Surface Roughness Scattering of Electrons in Bulk MOSFETS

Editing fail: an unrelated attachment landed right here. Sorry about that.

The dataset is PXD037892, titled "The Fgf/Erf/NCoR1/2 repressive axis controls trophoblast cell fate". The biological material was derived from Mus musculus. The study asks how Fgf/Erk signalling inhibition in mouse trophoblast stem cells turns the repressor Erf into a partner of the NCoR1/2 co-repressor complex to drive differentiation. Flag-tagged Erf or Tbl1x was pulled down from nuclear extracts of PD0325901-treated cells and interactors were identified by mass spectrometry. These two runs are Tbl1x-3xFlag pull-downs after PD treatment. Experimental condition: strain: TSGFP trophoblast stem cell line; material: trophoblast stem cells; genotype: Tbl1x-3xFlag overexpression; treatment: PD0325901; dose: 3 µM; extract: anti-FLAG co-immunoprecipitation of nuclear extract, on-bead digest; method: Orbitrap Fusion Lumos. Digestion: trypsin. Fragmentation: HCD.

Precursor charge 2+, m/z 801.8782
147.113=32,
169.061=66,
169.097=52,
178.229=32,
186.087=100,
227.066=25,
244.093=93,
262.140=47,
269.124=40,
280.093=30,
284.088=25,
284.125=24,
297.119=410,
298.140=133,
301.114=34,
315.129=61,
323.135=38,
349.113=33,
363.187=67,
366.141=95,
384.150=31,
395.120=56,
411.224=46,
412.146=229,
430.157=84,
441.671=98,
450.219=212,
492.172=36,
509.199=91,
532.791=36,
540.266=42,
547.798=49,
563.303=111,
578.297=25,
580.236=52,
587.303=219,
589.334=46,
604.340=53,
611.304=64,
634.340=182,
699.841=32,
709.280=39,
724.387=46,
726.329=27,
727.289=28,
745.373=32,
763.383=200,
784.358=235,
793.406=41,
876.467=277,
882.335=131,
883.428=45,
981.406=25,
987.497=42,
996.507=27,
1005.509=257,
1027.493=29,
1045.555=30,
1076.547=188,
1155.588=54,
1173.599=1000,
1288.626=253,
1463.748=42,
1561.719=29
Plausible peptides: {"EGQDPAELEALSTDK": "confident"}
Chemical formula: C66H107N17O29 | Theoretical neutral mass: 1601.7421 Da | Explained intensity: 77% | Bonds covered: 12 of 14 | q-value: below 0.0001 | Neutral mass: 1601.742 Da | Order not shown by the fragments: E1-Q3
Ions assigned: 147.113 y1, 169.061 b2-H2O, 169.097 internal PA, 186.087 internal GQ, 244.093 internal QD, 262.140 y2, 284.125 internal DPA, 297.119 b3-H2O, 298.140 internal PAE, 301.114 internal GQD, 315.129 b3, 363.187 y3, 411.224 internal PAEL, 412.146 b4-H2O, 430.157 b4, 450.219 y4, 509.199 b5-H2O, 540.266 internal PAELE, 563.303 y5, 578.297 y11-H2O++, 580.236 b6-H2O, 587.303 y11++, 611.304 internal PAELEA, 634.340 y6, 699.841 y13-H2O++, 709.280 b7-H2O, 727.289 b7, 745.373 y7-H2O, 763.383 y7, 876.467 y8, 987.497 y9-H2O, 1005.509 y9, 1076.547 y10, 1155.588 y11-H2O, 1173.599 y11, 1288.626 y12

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Surface-roughness scattering of electrons at the Si-SiO2 interface is a very important consideration when analyzing Si metal-oxide semiconductor eld-e ect transistors(MOSFETs). Scattering reduces the mobility of the electrons and degrades the device performance. 250-nm and 50-nm bulk MOSFETs were simulated with varying device parameters and mesh sizes in order to compare the e ects of surface roughness scattering in multiple devices. The simulation framework includes the ensemble Monte Carlo method used to solve the Boltzmann transport equation coupled with a successive over-relaxation method used to solve the two-dimensional Poisson's equation. Four methods for simulating the surface-roughness scattering of electrons were implemented on both devices and compared: the constant specularity parameter, the momentum-dependent specularity parameter, and the real-space-roughness method with both uniform and varying electric fields. The specularity parameter is the probability of an electron scattering specularly from a rough surface. It can be chosen as a constant, characterizing partially di ffuse scattering of all electrons from the surface the same way, or it can be momentum dependent, where the size of rms roughness and the normal component of the electron wave number determine the probability of electron-momentum randomization. The real-space rough surface method uses the rms roughness height and correlation length of an actual MOSFET to simulate a rough interface. Due to their charge, electrons scatter from the electric field and not directly from the surface. If the electric field is kept uniform, the electrons do not perceive the roughness and scatter as if from a flat surface. However, if the field is allowed to vary, the electrons scatter from the varying electric field as they would in a MOSFET. These methods were implemented for both the 50-nm and 250-nm MOSFETs, and using the rms roughness heights and correlation lengths for real devices. The current-voltage and mobility-electric fi eld curves were plotted for each method on the two devices and compared. The conclusion is that the specularity-parameter methods are valuable as simple models for relatively smooth interfaces. However, they have limitations, as they cannot accurately describe the drastic reduction in the current and the electron mobility that occur in MOSFETs with very rough Si-SiO2 interfaces.